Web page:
This course looks theoretically and practically at behavior in primary and secondary groups. Students learn skills to analyze processes and to improve group effectiveness. Topics explored include leadership, communication processes, group development, decision making, conflict, and group maintenance. Fall or Spring.  Social Systems Thematic Area Course. Group II.

PY 231
Abnormal Psychology
What is “normal” and “abnormal” behavior? This course applies theories and case studies to an examination of thought disorders, mood disorders, personality disorders, and problems of adjustment, concluding with a consideration of techniques for promoting mental and emotional health. Spring.  Prerequisite: PY 101. Group: III.

PY 234
Cross-Cultural Psychology (S-L option)*
This course exposes students to the profound effect of culture on individual development. It provides a balance to Western-centered theory and research, and emphasizes how culture shapes recognition, personality, social relations, and child-rearing. It includes techniques on interaction with individuals of differing cultural backgrounds, research methods used in cross-cultural psychology, and ethnocentric biases in conducting research. Spring, alternate years.
Prerequisite: PY 101 or AN 101. Group: III.  Social Systems Signature course.
*Designated as a Service-Learning option course. See the Service Learning course section

PY 250/350
Forensic Psychology
Forensic Psychology is an undergraduate course that provides an introduction into the interface between psychology and the law, and to see how forensic psychologists contribute to the legal systems. The purpose is to encourage students to take the perspective of the psychologist, focusing on the individual’s role and responses within the legal systems. Areas of focus include, but are not limited to, lie detection, criminal profiling, jury selection, eyewitness testimony, competency to stand trial, and the insanity defense. Offered: Summers and selectively.   Prerequisites (for 350 only): PY101 or permission of instructor. Group: III

PY 264
The Psychology of Adolescence and Young Adulthood
This course will examine the impact of physical, cognitive, and psychosocial growth on adolescent development. Topics to be addressed are the effects of peers, family, school, and work on adolescent development, as well as key issues and concerns facing today’s adolescent. Using case studies and various theoretical perspectives students will be able to analyze adolescent behavior. Fall, alternate years.
Prerequisite: PY 101. Group: III.

PY 270
Sport Psychology
Designed to provide the student with a general understanding of how athletes can be assisted in preparing for team and individual competition. The course provides the student with an overview of sport and exercise psychology, bridges the gap between research and practice, and conveys fundamental principles of professional practice. The student studies issues such as motivation, stress and anxiety, competition and cooperation, leadership and goal setting. Offered Selectively. Group: III.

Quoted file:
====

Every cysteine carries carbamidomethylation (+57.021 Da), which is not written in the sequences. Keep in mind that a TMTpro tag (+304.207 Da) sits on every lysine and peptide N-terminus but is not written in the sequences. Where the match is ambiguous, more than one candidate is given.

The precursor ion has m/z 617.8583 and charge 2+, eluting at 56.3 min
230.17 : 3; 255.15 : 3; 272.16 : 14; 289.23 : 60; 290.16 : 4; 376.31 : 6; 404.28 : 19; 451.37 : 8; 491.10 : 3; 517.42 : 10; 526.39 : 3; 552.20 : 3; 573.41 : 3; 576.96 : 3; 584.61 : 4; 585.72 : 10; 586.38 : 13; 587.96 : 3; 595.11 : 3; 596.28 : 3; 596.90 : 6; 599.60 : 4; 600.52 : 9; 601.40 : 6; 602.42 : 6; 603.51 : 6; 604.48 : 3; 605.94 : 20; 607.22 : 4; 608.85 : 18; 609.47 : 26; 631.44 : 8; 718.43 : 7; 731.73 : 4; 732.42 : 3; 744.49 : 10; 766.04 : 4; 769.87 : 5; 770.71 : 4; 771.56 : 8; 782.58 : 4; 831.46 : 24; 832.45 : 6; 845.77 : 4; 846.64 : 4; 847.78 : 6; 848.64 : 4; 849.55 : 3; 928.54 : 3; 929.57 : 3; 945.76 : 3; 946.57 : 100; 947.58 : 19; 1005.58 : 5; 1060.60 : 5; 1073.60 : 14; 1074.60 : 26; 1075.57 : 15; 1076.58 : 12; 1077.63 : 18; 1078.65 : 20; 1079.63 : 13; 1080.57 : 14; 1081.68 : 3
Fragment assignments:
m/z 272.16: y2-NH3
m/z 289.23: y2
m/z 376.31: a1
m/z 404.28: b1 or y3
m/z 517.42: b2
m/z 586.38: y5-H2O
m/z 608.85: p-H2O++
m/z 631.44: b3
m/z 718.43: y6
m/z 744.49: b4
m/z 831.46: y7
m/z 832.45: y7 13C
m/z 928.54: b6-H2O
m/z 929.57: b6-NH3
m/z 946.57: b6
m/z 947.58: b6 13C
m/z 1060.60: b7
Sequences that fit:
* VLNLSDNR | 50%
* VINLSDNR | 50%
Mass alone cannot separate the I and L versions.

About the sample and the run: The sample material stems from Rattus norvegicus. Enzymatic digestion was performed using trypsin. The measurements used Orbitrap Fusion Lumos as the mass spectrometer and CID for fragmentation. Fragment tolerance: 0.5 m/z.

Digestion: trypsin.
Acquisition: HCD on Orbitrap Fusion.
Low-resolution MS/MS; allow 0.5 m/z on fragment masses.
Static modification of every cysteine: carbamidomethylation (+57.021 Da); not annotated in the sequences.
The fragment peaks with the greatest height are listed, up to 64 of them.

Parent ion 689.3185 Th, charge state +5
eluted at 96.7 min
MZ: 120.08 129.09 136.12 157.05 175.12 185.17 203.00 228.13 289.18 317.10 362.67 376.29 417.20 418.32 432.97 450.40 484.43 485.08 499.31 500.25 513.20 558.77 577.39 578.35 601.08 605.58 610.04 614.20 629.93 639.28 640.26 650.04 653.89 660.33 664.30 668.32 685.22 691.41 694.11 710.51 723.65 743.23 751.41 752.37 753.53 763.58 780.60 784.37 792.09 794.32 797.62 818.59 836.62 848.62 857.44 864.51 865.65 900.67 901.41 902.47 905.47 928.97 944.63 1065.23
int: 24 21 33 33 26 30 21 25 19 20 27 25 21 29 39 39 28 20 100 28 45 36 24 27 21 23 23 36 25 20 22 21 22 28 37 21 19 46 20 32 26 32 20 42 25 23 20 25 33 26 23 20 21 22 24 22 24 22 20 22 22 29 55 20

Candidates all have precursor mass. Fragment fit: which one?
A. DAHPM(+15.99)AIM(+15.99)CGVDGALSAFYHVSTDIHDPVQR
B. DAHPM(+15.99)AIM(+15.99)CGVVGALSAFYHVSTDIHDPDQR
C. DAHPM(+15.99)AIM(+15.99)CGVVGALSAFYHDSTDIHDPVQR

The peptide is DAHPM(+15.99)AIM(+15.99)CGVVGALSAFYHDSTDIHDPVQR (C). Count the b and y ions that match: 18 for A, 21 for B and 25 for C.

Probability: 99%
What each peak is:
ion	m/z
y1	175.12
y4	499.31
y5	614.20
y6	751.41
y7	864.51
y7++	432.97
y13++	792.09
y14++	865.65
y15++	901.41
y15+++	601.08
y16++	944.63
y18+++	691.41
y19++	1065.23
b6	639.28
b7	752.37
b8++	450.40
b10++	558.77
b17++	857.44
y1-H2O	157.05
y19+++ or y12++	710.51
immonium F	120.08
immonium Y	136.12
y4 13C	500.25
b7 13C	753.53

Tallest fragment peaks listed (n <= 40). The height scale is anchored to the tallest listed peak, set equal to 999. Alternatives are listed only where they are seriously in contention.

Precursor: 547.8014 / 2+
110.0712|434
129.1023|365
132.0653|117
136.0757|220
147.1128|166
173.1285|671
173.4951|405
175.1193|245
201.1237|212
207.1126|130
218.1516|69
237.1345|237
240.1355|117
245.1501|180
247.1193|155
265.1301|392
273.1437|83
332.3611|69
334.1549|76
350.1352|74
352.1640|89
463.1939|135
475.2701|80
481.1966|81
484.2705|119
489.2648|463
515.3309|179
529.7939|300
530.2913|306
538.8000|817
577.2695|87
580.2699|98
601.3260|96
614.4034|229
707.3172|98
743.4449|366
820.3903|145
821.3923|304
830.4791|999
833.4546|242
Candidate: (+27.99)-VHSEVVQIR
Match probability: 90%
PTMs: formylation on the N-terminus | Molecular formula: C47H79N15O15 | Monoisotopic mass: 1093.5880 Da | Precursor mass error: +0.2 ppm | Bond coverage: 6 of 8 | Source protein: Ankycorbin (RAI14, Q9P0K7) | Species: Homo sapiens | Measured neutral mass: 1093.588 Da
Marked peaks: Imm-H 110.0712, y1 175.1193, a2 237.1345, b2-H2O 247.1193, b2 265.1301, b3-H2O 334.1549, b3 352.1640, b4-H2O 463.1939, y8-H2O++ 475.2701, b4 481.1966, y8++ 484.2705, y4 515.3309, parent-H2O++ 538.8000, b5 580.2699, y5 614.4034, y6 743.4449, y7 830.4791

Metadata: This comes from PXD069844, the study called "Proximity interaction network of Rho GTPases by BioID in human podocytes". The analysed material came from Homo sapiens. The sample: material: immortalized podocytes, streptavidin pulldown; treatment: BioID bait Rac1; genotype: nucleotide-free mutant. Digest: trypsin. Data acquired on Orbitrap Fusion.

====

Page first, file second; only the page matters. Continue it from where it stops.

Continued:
PY 305
Personality and Social Development in Children
This course explores the process of socialization of the child, with particular emphasis on the development of such personality characteristics as aggression, altruism, achievement, attachment, self-control, and morality. The socializing effects of family, child-rearing practices, social class, ethnicity, peer relations, schooling, and broader cultural influences are also examined. Offered Selectively.
Prerequisite: PY 216 or permission. Group: III.

PY 320
Physiological Psychology
This course examines various human behaviors and the role of neural mechanisms in evoking and controlling such behaviors. Topics include thirst and hunger, sleep and arousal, sexual behavior, emotion, aggression, learning, memory, and mental disorders. It introduces issues of human genetics and medical conditions as appropriate. Emphasis is placed on current research into these behaviors in the fields of biology, psychology, and medicine. Spring, alternate years.
Prerequisite: PY 101. Group: III.

PY 328
Psychological Testing
This course examines the principles of test construction, ethical issues in testing and specific tests, among them: tests of intelligence, personality, aptitude, and occupational skills. Students become familiar with the administration and scoring of examples of commonly used assessment devices. It is useful for both Psychology and Manage-ment majors. Spring, alternate years.   Prerequisite: PY 101. Group: III.